Article: "Bible offers remedy for nation’s reaping what it has sowed", Rev. Jim Williams. Orlando Sentinel Tribune, Section: Osceola Sentinel, page 5; August 24, 1996 Researching the issue of the right to bear arms was somewhat difficult at first because I really did not know what to focus on. I did find this article, though, and it really interested me because of the different perspective it took on the issue. The article starts off with a quote from the Bible, so the reader knows right away t
2/13/97 The Rubaiyat of Omar Khayyam presents an interesting challenge to any reader trying to sort through its heavy symbolism and not-so-obvious theme. Not only does the poem provide us with a compelling surface story, but a second look at the text can reveal a rich collection of seperate meanings hidden in the poem's objective descriptions and sprawling narrative-which in the space of a few pages includes such disparate characters as the Moon, God, the Snake (and his traditional Christian ne
The Sun Also Rises Take-home Test by Matt Grier Literary Analysis and Composition 5th Period Mrs. Joan Leary January 6th, 1997 1. Although Jake is dedicated to his work, discuss the fact that his choice of friends, Harvey Stone, Bill Gorton, Mike Campbell, and Lady Brett Ashley suggest that his own life lacks depth and commitment. While Jake Barnes has some dedication and ethics, he leads a life that lacks depth and commitment-just like the lives that his friends live. Jake, though he tries not
The Unholy Crusade Religion is a canopy under which American culture and society thrives. Its extension reaches the boundaries of such cultural mainstreams as movies, television, and music. Oliver Stone's 1986 war film Platoon is an example of the religious subtleties and overtones that appear in various American genres. Stone not only uses religious themes to portray the Vietnam War, but manipulates the war to show the decadence of American society. Throughout history, man has traveled the wor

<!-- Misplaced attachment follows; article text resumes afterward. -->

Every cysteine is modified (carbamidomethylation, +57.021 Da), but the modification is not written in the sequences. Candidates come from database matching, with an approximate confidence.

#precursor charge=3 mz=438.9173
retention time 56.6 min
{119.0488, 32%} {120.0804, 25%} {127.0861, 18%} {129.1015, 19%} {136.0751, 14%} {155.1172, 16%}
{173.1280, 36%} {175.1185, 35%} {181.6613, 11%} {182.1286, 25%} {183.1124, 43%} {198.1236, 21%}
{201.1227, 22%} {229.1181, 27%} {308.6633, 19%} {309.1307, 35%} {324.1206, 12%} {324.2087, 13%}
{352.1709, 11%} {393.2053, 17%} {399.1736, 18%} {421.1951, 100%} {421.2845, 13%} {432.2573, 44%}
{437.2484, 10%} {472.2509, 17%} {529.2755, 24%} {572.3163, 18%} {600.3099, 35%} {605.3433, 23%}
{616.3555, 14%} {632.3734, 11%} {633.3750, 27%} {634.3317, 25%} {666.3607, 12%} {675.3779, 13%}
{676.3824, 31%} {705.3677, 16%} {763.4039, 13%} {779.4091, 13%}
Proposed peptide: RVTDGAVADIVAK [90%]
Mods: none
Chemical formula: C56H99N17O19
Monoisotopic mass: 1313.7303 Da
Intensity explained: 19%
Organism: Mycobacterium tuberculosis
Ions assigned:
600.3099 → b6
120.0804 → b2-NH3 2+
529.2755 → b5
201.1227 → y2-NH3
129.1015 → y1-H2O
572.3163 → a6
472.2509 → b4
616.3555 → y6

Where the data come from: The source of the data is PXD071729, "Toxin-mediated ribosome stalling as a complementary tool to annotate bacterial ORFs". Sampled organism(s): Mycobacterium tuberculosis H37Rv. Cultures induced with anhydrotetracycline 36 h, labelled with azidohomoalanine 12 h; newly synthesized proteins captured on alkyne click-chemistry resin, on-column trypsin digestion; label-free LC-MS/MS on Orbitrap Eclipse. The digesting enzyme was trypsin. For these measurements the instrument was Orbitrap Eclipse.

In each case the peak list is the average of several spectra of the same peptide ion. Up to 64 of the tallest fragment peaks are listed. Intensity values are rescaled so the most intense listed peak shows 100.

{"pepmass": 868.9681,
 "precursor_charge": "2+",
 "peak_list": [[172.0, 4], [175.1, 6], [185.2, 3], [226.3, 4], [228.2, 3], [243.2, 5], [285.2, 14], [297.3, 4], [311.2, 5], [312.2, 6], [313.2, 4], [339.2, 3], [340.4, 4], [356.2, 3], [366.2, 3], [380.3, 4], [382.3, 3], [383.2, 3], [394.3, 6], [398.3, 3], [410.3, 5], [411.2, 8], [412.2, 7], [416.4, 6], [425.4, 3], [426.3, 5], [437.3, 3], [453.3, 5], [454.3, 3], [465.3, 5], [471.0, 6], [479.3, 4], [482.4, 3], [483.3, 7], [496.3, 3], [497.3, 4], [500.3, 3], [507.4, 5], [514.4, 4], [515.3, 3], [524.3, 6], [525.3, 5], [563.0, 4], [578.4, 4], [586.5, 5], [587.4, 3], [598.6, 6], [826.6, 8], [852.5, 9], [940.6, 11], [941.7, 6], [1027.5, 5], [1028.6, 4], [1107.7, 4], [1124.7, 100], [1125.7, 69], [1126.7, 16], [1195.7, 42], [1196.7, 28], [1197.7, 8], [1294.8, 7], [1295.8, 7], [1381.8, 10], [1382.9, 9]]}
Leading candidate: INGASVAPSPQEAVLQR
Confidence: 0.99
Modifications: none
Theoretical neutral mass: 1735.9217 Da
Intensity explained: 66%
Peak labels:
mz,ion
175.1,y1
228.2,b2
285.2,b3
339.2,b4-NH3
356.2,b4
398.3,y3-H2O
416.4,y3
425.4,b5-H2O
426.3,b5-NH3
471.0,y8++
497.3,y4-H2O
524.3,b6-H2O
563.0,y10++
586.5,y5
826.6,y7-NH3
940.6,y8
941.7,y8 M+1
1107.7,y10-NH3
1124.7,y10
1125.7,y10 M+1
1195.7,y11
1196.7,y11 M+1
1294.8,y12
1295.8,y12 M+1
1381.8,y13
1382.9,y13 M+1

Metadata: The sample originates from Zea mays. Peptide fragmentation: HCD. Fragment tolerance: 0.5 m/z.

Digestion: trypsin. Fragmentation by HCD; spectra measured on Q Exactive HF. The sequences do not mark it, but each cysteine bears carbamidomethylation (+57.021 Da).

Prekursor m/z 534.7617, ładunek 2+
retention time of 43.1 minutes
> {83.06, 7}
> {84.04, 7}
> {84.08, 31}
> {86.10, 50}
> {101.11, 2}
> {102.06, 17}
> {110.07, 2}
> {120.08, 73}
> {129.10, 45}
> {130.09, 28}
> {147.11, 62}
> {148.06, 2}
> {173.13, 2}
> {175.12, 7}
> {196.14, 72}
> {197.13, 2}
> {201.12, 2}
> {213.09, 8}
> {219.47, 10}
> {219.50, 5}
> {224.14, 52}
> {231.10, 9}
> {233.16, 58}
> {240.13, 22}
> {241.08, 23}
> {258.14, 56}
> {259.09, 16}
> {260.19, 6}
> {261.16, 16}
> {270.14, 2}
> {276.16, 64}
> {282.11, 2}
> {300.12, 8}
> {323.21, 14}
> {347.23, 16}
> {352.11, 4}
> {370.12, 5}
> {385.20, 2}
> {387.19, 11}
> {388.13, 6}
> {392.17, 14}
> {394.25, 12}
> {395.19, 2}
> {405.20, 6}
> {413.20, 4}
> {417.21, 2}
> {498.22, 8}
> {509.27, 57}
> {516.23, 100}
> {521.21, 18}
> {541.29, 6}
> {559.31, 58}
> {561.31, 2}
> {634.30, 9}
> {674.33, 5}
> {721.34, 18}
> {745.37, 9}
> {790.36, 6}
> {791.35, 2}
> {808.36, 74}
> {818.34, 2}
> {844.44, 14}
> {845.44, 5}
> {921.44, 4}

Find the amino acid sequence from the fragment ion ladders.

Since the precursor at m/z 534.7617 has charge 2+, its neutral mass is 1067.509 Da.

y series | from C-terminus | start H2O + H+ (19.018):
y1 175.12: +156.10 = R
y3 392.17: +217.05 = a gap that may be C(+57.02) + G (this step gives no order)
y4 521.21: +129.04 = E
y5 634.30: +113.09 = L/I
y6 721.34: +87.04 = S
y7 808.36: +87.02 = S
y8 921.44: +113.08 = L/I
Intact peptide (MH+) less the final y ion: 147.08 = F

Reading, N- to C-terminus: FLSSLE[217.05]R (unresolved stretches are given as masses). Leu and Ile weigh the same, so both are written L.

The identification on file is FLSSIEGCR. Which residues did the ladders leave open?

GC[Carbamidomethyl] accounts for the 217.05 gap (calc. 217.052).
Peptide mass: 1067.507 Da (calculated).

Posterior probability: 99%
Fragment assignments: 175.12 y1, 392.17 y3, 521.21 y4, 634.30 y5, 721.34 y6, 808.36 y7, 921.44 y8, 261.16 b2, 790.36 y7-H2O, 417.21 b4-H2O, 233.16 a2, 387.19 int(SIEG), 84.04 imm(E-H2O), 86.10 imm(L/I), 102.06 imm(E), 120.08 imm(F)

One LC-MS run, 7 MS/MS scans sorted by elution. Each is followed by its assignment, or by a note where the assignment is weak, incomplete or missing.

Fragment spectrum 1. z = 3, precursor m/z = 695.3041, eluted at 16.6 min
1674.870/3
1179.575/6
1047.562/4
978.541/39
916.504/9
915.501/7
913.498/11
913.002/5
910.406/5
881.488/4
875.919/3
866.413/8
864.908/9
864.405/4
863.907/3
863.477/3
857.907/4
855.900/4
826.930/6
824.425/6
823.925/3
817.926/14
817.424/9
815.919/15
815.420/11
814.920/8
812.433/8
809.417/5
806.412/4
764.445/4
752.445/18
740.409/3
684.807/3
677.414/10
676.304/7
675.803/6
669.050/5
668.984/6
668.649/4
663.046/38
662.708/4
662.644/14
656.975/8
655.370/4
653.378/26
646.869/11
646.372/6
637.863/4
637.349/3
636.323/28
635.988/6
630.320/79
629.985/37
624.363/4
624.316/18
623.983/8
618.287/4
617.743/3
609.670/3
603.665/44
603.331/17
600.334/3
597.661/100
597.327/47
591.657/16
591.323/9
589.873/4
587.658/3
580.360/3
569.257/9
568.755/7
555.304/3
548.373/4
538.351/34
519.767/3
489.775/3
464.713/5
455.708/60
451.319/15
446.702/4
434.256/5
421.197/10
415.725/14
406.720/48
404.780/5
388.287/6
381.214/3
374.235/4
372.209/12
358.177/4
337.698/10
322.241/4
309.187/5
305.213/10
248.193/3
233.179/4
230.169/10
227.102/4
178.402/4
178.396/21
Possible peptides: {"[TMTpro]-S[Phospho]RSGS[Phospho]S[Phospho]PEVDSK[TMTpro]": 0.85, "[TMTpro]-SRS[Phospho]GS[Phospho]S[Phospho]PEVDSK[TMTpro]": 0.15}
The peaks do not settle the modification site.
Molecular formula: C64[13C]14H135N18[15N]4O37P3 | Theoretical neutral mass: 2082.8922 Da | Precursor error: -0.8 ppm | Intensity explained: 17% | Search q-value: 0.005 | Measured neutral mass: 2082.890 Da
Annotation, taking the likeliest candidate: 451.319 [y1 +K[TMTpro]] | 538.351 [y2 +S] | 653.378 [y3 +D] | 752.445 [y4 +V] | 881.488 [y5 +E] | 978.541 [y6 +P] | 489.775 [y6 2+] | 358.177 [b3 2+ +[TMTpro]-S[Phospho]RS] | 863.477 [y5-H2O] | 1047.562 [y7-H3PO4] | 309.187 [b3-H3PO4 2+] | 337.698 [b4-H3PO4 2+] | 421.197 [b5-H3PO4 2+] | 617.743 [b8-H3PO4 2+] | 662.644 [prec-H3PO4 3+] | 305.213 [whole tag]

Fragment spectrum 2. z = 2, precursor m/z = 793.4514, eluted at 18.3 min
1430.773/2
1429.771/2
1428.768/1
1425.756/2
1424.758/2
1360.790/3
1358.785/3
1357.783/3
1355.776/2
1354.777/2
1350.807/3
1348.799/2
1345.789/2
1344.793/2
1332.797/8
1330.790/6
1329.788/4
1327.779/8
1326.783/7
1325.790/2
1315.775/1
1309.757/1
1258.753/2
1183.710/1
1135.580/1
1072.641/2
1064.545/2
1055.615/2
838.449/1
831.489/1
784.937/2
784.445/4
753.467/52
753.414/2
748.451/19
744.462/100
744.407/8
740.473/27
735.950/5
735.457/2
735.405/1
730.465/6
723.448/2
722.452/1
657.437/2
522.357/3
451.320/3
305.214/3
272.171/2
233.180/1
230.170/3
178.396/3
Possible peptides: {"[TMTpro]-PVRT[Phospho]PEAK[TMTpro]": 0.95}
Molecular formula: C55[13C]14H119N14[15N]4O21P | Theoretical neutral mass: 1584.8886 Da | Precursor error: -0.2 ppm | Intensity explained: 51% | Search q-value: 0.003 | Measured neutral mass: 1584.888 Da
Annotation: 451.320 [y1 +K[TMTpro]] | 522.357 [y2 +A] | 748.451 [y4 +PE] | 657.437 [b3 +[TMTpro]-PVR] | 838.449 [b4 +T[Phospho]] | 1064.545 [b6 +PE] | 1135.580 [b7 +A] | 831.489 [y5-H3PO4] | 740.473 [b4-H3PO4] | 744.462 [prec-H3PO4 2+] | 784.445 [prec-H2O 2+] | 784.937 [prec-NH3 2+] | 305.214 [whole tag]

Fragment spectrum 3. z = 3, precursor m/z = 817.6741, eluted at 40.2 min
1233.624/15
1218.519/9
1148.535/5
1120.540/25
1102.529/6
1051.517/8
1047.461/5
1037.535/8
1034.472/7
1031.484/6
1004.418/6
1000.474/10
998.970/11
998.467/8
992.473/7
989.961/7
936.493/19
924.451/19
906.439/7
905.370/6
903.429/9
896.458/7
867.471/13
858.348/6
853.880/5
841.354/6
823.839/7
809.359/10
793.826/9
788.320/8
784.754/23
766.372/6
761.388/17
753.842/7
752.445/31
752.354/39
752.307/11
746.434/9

Aldous Huxley, in his distopian novel,- Brave New World, written in 1932 presents a horrifying view of a possible future in which society has become a prisoner of the very technology it hoped would save us. In -Brave New World Huxley's distortion of technology, religion, and family values, is much more effective than his use of literary realism found in his depiction of a savage reservation. Through his use of distortion Huxley tells a classic tale with the theme of, be careful what you wish
"There is no avoiding war; it can only be postponed..." (Machiavelli) Indeed, this is true, as war has been a part of human culture since the beginning of time. Battles will be fought and wars will wage on; there is nothing that can be done. No matter how many pacts are signed, no matter how extraordinary the leader is, and no matter what race or religion, fighting is as unavoidable as the plague. The Renaissance brought tremendous enlightenment and development across Europe. Individuals were b
There is an epidemic in our country, and it is growing stronger daily. Someone is not being allowed to live her/ his life to the fullest degree because of this disease. Its traits can be found in every city, town, and state across the country. No, this epidemic is not AIDS or cancer: however, if left alone, its long term effects can be just as detrimental. The name of the epidemic is censorship, and last year, the number of censorship cases in the school systems across America reached a new hig
Yaniv Schiller 10/31/96 Mrs. C. English Essay Why the Name ‘Things Fall Apart’ There was a man who dreamed as a child of being well known and respected throughout his village and neighboring villages. This man, Okonko, worked hard at his goal, and he achieved it. Okonko, a man with great strength and personality, had achieved his goal to become rich and famous, a privilege that was unseen before in his family. Although Okonko reached his goal at an early age, his life began to Fall Apart when t